Write down your responses to the questions posted in the brief, and how your project addresses them. Create a diagram outlining the communication schema and depicting all your decisions. Create a video explaning the inner workings of your system and showing it in action. Write about the process of making from iteration to iteration. You can reference this document to see examples of how the tecniques of collage, illustration, photography and sketching can be used to explain your vision for the possibilites and implications of your project.
>>> Weekly Schedule
Week 8: Nov. 1 - 5
Overview of electronic components: sensors, actuators, microcontrollers. Analog/digital read-write operations. Storing and retreiving data from AdafruitIO using ESP32 and P5js.
ThinkerCad links: Potentiometer and LED, Two and three pin sensors/Multiple values over serial
Schedule some time with your partner to talk about the possible directions of the project. Review and make decisions about the environment(s) your creatures will be exploring, the information they will be collecting and how the information will be stored and exchanged. Use diagramming tools to help you understand your ideas in details. Review the Adafruit IO Basics Tutorial: Analog Output to learn how to read data from the Adafruit IO cloud with an ESP32-like device and represent it with a simple output.
Week 9: Nov. 8 - 12
Wednesday, Nov 10, 3pm - 5pm
Process check-in and tech troubleshooting with Maxim.
Friday, Nov 12, 1pm - 4pm
Group meetings with Ben and Maxim.
Build out your projects!
Week 10: Nov. 15 - 19
Wednesday, Nov 17, 4pm - 6pm
Process check-in and tech troubleshooting with Maxim - in the Windtunnel building, open lab.
Friday, Nov 19, 1pm - 4pm
Workshop: finish and present your projects.
Compile and upload the documentation.
Week 11: Nov. 22 - 26 — NO CLASS
If you already have experience making drawings with computers, you know that in that process you draw a circle, then a rectangle, a line, some triangles until you compose the image you want. That process is very similar to writing a letter or a book by hand - it is a set of instructions that do one task after another.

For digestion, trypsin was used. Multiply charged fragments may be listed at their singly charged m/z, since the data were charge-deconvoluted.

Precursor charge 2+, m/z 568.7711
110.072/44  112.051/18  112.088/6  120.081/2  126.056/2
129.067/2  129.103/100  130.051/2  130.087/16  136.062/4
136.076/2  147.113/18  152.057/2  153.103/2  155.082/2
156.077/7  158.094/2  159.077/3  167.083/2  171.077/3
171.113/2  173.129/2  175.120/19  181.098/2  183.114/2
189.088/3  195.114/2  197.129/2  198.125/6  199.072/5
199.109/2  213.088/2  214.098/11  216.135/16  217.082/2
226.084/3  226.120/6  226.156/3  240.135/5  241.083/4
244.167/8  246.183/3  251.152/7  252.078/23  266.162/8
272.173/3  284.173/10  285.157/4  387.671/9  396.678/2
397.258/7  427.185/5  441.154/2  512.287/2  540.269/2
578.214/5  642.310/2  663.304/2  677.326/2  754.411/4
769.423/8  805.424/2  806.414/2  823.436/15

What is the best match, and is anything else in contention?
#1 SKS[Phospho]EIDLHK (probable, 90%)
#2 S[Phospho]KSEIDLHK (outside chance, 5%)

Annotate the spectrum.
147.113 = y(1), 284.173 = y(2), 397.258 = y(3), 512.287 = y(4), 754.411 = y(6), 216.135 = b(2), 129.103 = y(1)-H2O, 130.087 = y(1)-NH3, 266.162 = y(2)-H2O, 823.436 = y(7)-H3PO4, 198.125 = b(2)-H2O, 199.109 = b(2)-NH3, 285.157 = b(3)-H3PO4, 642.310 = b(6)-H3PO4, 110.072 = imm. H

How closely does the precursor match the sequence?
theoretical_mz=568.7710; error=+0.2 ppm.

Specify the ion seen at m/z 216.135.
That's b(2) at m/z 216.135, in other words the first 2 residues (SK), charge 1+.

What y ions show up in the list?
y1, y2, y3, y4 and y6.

Shaders are also a set of instructions, but the instructions are executed all at once for every single pixel on the screen. That means the code you write has to behave differently depending on the position of the pixel on the screen. Like a type press, your program will work as a function that receives a position and returns a color, and when it's compiled it will run extraordinarily fast.
>>> Weekly Schedule
Week 12: Nov. 29 - Dec. 3
Workshop: Introduction to fragment shaders. Tools and methods for programing shaders.
Create an object in Unity or any other environment of your choosing and color it using shaders in a way that “makes sense.“ Makes sense” can be interpreted broadly. Some options:
- Make a lava lamp where the inside blobs are driven by a shader.
- Make some bubbling soup or a cauldron.
- Make washing machine where the window part is a shader.
Think about something that can't be created easily without a shader. Think about a shader's strengths and weaknesses. This homework is most of all meant to be a prompt to encourage exploration, which is why its left to broad interpretation.
Week 13: Dec. 6 - 10
Wednesday, Dec 8, 4pm
Office hours with Char - on Zoom.
Finilize your documentation for the semester and post it online.
Week 14: Dec. 13 - 17 — NO CLASS
- Qianyue Yuwen: Code, Documentation
- Miaoqiong: Code, Documentation
- Mario Santanilla: Code, Documentation
- Noah Curtis: Code, Documentation
- Zhiyan Wang: Code, Documentation
- Zeyu Wang: Code, Documentation
- Yining Gao: Code, Documentation
- Yue: Code, Documentation
- Alan Amaya: Code, Documentation
- Shiyi Chen: Code, Documentation
- Hongming Li: Code, Documentation
- Guowei Lyu: Code, Documentation
- Yiran Mao: Code, Documentation
- Eric Schubert: Code, Documentation
- Fanxuan Zhu: Code, Documentation
- Zheng Wang Code, Documentation